East Ridge has five business days to turn over City Attorney John Anderson's itemized bills for the court to inspect, a judge ruled Monday.
Hamilton County Chancellor Howell Peoples ordered the city to provide Mr. Anderson's billings to the court. Chancellor Peoples said he will review the documents to determine whether sharing them with the public would violate the city's attorney-client privilege.
County Commissioner Curtis Adams filed a lawsuit against East Ridge in Chancery Court on March 16 after the city denied multiple written requests he made for copies of Mr. Anderson's bills. The city has maintained that information included in the documents is protected by the attorney-client privilege.
"Mr. Adams made a proper request," Chancellor Peoples said Monday. "The proper way to ensure that the attorney-client privilege is observed and protected is for the city of East Ridge to furnish originals of the detailed billings of Mr. Anderson to the court."
The judge also ordered the city to highlight the portions of the bills they believe are privileged.
East Ridge City Manager William Whitson was subpoenaed to bring the documents with him to court on Monday, but he testified that he turned them over to Mr. Anderson's law firm - Grant, Konvalinka & Harrison, P.C. - until the court "compelled" him to submit them for inspection. He added that the city was not trying to hide or avoid questions about the bills.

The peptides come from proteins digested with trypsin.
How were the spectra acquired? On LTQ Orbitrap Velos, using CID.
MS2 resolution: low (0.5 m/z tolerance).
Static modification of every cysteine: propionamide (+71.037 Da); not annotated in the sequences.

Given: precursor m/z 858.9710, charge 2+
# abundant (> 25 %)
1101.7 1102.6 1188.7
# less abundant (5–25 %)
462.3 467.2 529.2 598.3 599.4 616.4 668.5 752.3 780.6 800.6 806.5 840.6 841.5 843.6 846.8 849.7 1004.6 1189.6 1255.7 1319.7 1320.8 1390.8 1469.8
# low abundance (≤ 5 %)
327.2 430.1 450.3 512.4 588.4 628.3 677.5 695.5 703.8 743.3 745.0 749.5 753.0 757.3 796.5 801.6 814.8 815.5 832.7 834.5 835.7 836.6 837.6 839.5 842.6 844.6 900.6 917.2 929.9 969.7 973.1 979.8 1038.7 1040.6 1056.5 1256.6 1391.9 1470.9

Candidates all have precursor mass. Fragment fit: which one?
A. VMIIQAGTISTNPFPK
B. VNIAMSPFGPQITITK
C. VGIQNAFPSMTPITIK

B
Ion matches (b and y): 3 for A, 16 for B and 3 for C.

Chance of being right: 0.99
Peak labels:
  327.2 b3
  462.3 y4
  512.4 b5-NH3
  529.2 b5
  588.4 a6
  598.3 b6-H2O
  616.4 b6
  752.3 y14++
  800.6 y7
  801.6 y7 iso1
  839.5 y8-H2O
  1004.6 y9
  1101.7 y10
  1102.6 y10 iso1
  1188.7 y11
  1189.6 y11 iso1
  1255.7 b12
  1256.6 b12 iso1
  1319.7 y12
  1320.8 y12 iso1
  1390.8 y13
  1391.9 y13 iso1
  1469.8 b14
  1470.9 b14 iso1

"The city is pleased that the judge agreed that there is a privilege, and we will await the decision of the court. That's what we've always said," Mr. Whitson said after the hearing.
Mr. Adams said his interest in Mr. Anderson's bills began last summer while he was working as East Ridge's interim city manager.
He testified that Mr. Anderson's May 2008 billing in the amount of $17,690.80 prompted him to write a memo to the City Council, warning them their legal bills could exceed $100,000 for the year. He said he was particularly concerned about the combined $6,143.30 that Mr. Anderson charged for City Council meetings and agenda sessions that month.
As chairman of the Hamilton County Commission's finance committee, Mr. Adams also led the effort to obtain Mr. Anderson's itemized bills to the county Water and Wastewater Treatment Authority. In December, the WWTA agreed to produce the requested documents, which they had previously claimed were protected under attorney-client privilege.
Once released, the records showed WWTA spent almost $120,000 over a 14-month period on legal bills that included dining, attending routine meetings and reviewing newspaper articles.
After court Monday, Mr. Adams said he was gratified by the outcome.
"I'm just real pleased because this is what we really asked," Mr. Adams said. "We finally got in front of a judge."